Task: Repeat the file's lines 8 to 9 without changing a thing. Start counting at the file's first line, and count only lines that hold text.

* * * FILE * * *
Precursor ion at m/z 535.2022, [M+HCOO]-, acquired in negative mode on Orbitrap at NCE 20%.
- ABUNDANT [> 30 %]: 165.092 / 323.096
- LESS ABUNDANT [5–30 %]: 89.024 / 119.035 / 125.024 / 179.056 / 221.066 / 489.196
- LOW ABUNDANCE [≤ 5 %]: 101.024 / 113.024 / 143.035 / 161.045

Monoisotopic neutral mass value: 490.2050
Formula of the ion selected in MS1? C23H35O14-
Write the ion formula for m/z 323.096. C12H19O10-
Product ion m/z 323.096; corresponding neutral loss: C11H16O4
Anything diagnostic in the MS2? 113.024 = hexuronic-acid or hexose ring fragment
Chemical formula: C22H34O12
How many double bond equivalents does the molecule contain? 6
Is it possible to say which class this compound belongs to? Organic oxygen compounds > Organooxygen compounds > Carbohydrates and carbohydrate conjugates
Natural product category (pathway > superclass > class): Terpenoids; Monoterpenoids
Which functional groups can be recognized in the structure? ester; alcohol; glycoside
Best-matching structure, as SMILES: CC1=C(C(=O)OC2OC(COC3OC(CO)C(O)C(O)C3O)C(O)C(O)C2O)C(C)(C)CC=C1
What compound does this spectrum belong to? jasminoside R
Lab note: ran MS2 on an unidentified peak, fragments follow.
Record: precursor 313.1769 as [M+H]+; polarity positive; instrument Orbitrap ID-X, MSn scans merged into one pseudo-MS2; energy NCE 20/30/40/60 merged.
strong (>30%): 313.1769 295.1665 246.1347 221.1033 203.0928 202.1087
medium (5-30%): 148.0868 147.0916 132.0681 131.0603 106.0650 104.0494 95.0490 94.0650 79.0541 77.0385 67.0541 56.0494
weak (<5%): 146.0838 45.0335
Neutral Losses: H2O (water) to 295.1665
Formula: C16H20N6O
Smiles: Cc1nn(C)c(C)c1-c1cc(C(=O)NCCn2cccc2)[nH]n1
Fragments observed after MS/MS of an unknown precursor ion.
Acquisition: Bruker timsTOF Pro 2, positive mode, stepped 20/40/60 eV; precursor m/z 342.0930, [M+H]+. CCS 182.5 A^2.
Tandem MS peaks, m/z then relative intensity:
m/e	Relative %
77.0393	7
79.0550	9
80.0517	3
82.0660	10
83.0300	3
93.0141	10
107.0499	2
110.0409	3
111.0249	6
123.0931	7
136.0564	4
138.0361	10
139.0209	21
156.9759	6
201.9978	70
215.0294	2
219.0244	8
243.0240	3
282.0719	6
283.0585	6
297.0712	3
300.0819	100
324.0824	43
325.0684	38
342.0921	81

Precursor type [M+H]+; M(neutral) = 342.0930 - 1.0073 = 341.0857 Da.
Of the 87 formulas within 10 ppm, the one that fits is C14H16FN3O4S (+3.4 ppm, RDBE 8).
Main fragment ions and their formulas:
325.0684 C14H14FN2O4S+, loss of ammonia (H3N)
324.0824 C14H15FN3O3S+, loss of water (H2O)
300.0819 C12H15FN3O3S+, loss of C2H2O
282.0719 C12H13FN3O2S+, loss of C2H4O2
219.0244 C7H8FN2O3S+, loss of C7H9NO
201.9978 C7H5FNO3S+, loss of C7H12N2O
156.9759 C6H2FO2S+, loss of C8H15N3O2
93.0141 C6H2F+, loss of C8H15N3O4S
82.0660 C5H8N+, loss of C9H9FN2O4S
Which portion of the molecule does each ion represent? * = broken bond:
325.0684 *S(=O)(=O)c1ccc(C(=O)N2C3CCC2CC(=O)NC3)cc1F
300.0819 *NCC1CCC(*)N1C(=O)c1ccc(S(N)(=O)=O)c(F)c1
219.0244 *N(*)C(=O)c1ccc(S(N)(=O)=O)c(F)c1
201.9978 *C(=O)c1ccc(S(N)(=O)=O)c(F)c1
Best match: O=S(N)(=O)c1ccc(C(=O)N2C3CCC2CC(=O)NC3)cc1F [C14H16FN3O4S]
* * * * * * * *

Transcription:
Product ion m/z 323.096; corresponding neutral loss: C11H16O4
Anything diagnostic in the MS2? 113.024 = hexuronic-acid or hexose ring fragment